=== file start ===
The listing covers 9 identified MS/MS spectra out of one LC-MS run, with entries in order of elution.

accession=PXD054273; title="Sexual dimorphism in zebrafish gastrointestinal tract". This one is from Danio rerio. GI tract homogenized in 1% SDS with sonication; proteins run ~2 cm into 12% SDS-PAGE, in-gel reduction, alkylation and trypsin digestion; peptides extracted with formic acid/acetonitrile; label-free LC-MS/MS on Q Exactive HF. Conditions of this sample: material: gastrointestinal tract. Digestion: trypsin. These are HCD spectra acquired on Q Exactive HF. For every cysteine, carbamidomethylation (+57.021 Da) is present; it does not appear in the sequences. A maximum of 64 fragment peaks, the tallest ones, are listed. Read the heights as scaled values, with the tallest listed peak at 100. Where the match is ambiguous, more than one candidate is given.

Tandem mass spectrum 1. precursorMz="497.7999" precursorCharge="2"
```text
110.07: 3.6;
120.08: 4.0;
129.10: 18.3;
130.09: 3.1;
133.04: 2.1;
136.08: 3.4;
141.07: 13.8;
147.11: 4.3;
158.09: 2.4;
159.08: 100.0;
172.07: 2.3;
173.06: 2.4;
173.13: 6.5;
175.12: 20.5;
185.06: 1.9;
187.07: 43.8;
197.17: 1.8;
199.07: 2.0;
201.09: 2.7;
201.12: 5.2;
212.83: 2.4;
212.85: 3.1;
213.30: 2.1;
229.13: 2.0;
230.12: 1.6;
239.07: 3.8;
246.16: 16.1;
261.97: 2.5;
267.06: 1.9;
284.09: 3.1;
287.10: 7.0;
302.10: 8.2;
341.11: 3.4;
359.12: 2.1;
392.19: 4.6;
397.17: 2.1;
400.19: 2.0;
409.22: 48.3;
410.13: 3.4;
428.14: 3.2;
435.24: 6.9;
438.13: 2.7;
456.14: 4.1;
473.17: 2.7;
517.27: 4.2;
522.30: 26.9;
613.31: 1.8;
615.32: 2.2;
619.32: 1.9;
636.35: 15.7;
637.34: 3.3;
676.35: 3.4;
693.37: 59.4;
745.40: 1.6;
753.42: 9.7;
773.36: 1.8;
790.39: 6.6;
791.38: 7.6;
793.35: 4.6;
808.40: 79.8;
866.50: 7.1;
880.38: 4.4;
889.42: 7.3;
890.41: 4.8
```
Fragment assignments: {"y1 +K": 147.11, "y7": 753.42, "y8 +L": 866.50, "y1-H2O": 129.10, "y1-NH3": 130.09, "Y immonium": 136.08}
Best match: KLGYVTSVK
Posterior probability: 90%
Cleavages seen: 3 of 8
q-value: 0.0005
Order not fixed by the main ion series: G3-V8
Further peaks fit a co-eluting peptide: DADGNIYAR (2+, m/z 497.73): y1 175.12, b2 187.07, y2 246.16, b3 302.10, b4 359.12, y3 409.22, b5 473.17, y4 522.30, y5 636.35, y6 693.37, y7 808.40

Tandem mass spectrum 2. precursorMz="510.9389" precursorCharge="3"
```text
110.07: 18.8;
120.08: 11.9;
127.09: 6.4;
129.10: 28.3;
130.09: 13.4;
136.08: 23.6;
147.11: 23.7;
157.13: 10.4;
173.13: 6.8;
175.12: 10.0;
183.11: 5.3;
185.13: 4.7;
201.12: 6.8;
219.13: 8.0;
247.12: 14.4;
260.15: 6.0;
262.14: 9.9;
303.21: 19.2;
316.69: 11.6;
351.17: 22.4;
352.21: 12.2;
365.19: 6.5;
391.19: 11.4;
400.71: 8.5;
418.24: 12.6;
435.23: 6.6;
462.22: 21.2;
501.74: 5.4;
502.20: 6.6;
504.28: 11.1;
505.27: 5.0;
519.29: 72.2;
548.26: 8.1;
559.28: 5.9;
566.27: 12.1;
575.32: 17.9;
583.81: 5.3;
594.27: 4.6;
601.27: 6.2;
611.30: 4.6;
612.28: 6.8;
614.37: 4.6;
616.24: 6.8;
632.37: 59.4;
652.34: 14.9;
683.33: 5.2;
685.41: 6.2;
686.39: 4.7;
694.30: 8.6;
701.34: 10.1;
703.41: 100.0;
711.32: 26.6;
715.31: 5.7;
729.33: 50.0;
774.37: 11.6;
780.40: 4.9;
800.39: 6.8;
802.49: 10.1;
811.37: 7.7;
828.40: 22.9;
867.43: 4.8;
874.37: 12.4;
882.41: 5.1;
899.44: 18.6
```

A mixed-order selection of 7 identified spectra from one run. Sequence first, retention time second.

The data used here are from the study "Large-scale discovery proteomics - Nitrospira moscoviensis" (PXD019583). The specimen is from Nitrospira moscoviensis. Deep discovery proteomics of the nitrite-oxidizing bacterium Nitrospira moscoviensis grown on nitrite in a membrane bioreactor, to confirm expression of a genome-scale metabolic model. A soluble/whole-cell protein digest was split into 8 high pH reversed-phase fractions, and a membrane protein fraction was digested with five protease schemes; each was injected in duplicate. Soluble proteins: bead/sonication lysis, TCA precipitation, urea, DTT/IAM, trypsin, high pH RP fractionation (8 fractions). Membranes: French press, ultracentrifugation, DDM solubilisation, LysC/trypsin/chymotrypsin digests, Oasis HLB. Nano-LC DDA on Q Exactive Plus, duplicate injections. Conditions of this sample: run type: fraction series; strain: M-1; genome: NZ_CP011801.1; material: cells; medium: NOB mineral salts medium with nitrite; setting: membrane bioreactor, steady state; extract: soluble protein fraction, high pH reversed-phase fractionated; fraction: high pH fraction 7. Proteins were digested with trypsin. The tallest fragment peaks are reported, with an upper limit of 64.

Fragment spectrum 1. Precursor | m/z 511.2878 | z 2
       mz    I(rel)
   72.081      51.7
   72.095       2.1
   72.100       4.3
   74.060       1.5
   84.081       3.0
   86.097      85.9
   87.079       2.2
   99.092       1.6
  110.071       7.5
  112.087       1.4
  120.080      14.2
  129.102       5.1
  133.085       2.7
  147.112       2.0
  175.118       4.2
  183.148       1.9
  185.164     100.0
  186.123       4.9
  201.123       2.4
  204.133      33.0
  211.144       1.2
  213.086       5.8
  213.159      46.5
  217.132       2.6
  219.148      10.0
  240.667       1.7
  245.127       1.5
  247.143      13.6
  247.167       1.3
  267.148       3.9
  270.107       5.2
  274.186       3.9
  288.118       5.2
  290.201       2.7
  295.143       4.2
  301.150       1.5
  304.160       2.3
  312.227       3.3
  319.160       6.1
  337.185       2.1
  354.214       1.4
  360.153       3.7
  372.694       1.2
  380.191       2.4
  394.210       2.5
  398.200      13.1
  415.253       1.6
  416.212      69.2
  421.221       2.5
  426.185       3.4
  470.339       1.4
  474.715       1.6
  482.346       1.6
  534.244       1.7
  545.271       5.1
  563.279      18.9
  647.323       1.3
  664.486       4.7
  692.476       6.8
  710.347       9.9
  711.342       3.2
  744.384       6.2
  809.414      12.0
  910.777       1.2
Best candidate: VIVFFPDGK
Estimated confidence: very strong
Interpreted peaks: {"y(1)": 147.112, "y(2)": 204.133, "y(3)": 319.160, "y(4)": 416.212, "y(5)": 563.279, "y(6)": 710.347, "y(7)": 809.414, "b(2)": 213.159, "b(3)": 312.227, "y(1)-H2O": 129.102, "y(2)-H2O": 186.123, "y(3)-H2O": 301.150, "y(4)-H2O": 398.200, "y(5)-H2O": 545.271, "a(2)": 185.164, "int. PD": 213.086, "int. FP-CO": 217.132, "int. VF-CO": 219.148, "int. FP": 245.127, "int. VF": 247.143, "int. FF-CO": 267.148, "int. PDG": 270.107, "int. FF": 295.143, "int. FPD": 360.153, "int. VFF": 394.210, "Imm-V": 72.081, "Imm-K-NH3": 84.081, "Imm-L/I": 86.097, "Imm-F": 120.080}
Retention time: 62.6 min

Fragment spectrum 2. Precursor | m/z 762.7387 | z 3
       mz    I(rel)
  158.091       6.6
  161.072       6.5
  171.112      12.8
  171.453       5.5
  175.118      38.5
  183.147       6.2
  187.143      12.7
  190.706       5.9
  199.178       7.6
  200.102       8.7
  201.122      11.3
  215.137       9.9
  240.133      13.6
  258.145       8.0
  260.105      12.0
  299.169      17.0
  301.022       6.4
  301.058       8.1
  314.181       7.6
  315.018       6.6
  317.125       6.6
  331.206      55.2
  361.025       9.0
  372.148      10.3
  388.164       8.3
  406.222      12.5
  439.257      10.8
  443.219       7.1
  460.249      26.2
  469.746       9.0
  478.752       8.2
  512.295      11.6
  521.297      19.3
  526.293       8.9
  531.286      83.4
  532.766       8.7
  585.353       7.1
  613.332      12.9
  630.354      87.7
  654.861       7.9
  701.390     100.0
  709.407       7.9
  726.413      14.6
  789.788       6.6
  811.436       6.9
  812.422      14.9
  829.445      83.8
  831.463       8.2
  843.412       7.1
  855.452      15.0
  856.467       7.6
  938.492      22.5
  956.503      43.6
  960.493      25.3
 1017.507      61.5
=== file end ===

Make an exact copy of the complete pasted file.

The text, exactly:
The listing covers 9 identified MS/MS spectra out of one LC-MS run, with entries in order of elution.

accession=PXD054273; title="Sexual dimorphism in zebrafish gastrointestinal tract". This one is from Danio rerio. GI tract homogenized in 1% SDS with sonication; proteins run ~2 cm into 12% SDS-PAGE, in-gel reduction, alkylation and trypsin digestion; peptides extracted with formic acid/acetonitrile; label-free LC-MS/MS on Q Exactive HF. Conditions of this sample: material: gastrointestinal tract. Digestion: trypsin. These are HCD spectra acquired on Q Exactive HF. For every cysteine, carbamidomethylation (+57.021 Da) is present; it does not appear in the sequences. A maximum of 64 fragment peaks, the tallest ones, are listed. Read the heights as scaled values, with the tallest listed peak at 100. Where the match is ambiguous, more than one candidate is given.

Tandem mass spectrum 1. precursorMz="497.7999" precursorCharge="2"
```text
110.07: 3.6;
120.08: 4.0;
129.10: 18.3;
130.09: 3.1;
133.04: 2.1;
136.08: 3.4;
141.07: 13.8;
147.11: 4.3;
158.09: 2.4;
159.08: 100.0;
172.07: 2.3;
173.06: 2.4;
173.13: 6.5;
175.12: 20.5;
185.06: 1.9;
187.07: 43.8;
197.17: 1.8;
199.07: 2.0;
201.09: 2.7;
201.12: 5.2;
212.83: 2.4;
212.85: 3.1;
213.30: 2.1;
229.13: 2.0;
230.12: 1.6;
239.07: 3.8;
246.16: 16.1;
261.97: 2.5;
267.06: 1.9;
284.09: 3.1;
287.10: 7.0;
302.10: 8.2;
341.11: 3.4;
359.12: 2.1;
392.19: 4.6;
397.17: 2.1;
400.19: 2.0;
409.22: 48.3;
410.13: 3.4;
428.14: 3.2;
435.24: 6.9;
438.13: 2.7;
456.14: 4.1;
473.17: 2.7;
517.27: 4.2;
522.30: 26.9;
613.31: 1.8;
615.32: 2.2;
619.32: 1.9;
636.35: 15.7;
637.34: 3.3;
676.35: 3.4;
693.37: 59.4;
745.40: 1.6;
753.42: 9.7;
773.36: 1.8;
790.39: 6.6;
791.38: 7.6;
793.35: 4.6;
808.40: 79.8;
866.50: 7.1;
880.38: 4.4;
889.42: 7.3;
890.41: 4.8
```
Fragment assignments: {"y1 +K": 147.11, "y7": 753.42, "y8 +L": 866.50, "y1-H2O": 129.10, "y1-NH3": 130.09, "Y immonium": 136.08}
Best match: KLGYVTSVK
Posterior probability: 90%
Cleavages seen: 3 of 8
q-value: 0.0005
Order not fixed by the main ion series: G3-V8
Further peaks fit a co-eluting peptide: DADGNIYAR (2+, m/z 497.73): y1 175.12, b2 187.07, y2 246.16, b3 302.10, b4 359.12, y3 409.22, b5 473.17, y4 522.30, y5 636.35, y6 693.37, y7 808.40

Tandem mass spectrum 2. precursorMz="510.9389" precursorCharge="3"
```text
110.07: 18.8;
120.08: 11.9;
127.09: 6.4;
129.10: 28.3;
130.09: 13.4;
136.08: 23.6;
147.11: 23.7;
157.13: 10.4;
173.13: 6.8;
175.12: 10.0;
183.11: 5.3;
185.13: 4.7;
201.12: 6.8;
219.13: 8.0;
247.12: 14.4;
260.15: 6.0;
262.14: 9.9;
303.21: 19.2;
316.69: 11.6;
351.17: 22.4;
352.21: 12.2;
365.19: 6.5;
391.19: 11.4;
400.71: 8.5;
418.24: 12.6;
435.23: 6.6;
462.22: 21.2;
501.74: 5.4;
502.20: 6.6;
504.28: 11.1;
505.27: 5.0;
519.29: 72.2;
548.26: 8.1;
559.28: 5.9;
566.27: 12.1;
575.32: 17.9;
583.81: 5.3;
594.27: 4.6;
601.27: 6.2;
611.30: 4.6;
612.28: 6.8;
614.37: 4.6;
616.24: 6.8;
632.37: 59.4;
652.34: 14.9;
683.33: 5.2;
685.41: 6.2;
686.39: 4.7;
694.30: 8.6;
701.34: 10.1;
703.41: 100.0;
711.32: 26.6;
715.31: 5.7;
729.33: 50.0;
774.37: 11.6;
780.40: 4.9;
800.39: 6.8;
802.49: 10.1;
811.37: 7.7;
828.40: 22.9;
867.43: 4.8;
874.37: 12.4;
882.41: 5.1;
899.44: 18.6
```

A mixed-order selection of 7 identified spectra from one run. Sequence first, retention time second.

The data used here are from the study "Large-scale discovery proteomics - Nitrospira moscoviensis" (PXD019583). The specimen is from Nitrospira moscoviensis. Deep discovery proteomics of the nitrite-oxidizing bacterium Nitrospira moscoviensis grown on nitrite in a membrane bioreactor, to confirm expression of a genome-scale metabolic model. A soluble/whole-cell protein digest was split into 8 high pH reversed-phase fractions, and a membrane protein fraction was digested with five protease schemes; each was injected in duplicate. Soluble proteins: bead/sonication lysis, TCA precipitation, urea, DTT/IAM, trypsin, high pH RP fractionation (8 fractions). Membranes: French press, ultracentrifugation, DDM solubilisation, LysC/trypsin/chymotrypsin digests, Oasis HLB. Nano-LC DDA on Q Exactive Plus, duplicate injections. Conditions of this sample: run type: fraction series; strain: M-1; genome: NZ_CP011801.1; material: cells; medium: NOB mineral salts medium with nitrite; setting: membrane bioreactor, steady state; extract: soluble protein fraction, high pH reversed-phase fractionated; fraction: high pH fraction 7. Proteins were digested with trypsin. The tallest fragment peaks are reported, with an upper limit of 64.

Fragment spectrum 1. Precursor | m/z 511.2878 | z 2
       mz    I(rel)
   72.081      51.7
   72.095       2.1
   72.100       4.3
   74.060       1.5
   84.081       3.0
   86.097      85.9
   87.079       2.2
   99.092       1.6
  110.071       7.5
  112.087       1.4
  120.080      14.2
  129.102       5.1
  133.085       2.7
  147.112       2.0
  175.118       4.2
  183.148       1.9
  185.164     100.0
  186.123       4.9
  201.123       2.4
  204.133      33.0
  211.144       1.2
  213.086       5.8
  213.159      46.5
  217.132       2.6
  219.148      10.0
  240.667       1.7
  245.127       1.5
  247.143      13.6
  247.167       1.3
  267.148       3.9
  270.107       5.2
  274.186       3.9
  288.118       5.2
  290.201       2.7
  295.143       4.2
  301.150       1.5
  304.160       2.3
  312.227       3.3
  319.160       6.1
  337.185       2.1
  354.214       1.4
  360.153       3.7
  372.694       1.2
  380.191       2.4
  394.210       2.5
  398.200      13.1
  415.253       1.6
  416.212      69.2
  421.221       2.5
  426.185       3.4
  470.339       1.4
  474.715       1.6
  482.346       1.6
  534.244       1.7
  545.271       5.1
  563.279      18.9
  647.323       1.3
  664.486       4.7
  692.476       6.8
  710.347       9.9
  711.342       3.2
  744.384       6.2
  809.414      12.0
  910.777       1.2
Best candidate: VIVFFPDGK
Estimated confidence: very strong
Interpreted peaks: {"y(1)": 147.112, "y(2)": 204.133, "y(3)": 319.160, "y(4)": 416.212, "y(5)": 563.279, "y(6)": 710.347, "y(7)": 809.414, "b(2)": 213.159, "b(3)": 312.227, "y(1)-H2O": 129.102, "y(2)-H2O": 186.123, "y(3)-H2O": 301.150, "y(4)-H2O": 398.200, "y(5)-H2O": 545.271, "a(2)": 185.164, "int. PD": 213.086, "int. FP-CO": 217.132, "int. VF-CO": 219.148, "int. FP": 245.127, "int. VF": 247.143, "int. FF-CO": 267.148, "int. PDG": 270.107, "int. FF": 295.143, "int. FPD": 360.153, "int. VFF": 394.210, "Imm-V": 72.081, "Imm-K-NH3": 84.081, "Imm-L/I": 86.097, "Imm-F": 120.080}
Retention time: 62.6 min

Fragment spectrum 2. Precursor | m/z 762.7387 | z 3
       mz    I(rel)
  158.091       6.6
  161.072       6.5
  171.112      12.8
  171.453       5.5
  175.118      38.5
  183.147       6.2
  187.143      12.7
  190.706       5.9
  199.178       7.6
  200.102       8.7
  201.122      11.3
  215.137       9.9
  240.133      13.6
  258.145       8.0
  260.105      12.0
  299.169      17.0
  301.022       6.4
  301.058       8.1
  314.181       7.6
  315.018       6.6
  317.125       6.6
  331.206      55.2
  361.025       9.0
  372.148      10.3
  388.164       8.3
  406.222      12.5
  439.257      10.8
  443.219       7.1
  460.249      26.2
  469.746       9.0
  478.752       8.2
  512.295      11.6
  521.297      19.3
  526.293       8.9
  531.286      83.4
  532.766       8.7
  585.353       7.1
  613.332      12.9
  630.354      87.7
  654.861       7.9
  701.390     100.0
  709.407       7.9
  726.413      14.6
  789.788       6.6
  811.436       6.9
  812.422      14.9
  829.445      83.8
  831.463       8.2
  843.412       7.1
  855.452      15.0
  856.467       7.6
  938.492      22.5
  956.503      43.6
  960.493      25.3
 1017.507      61.5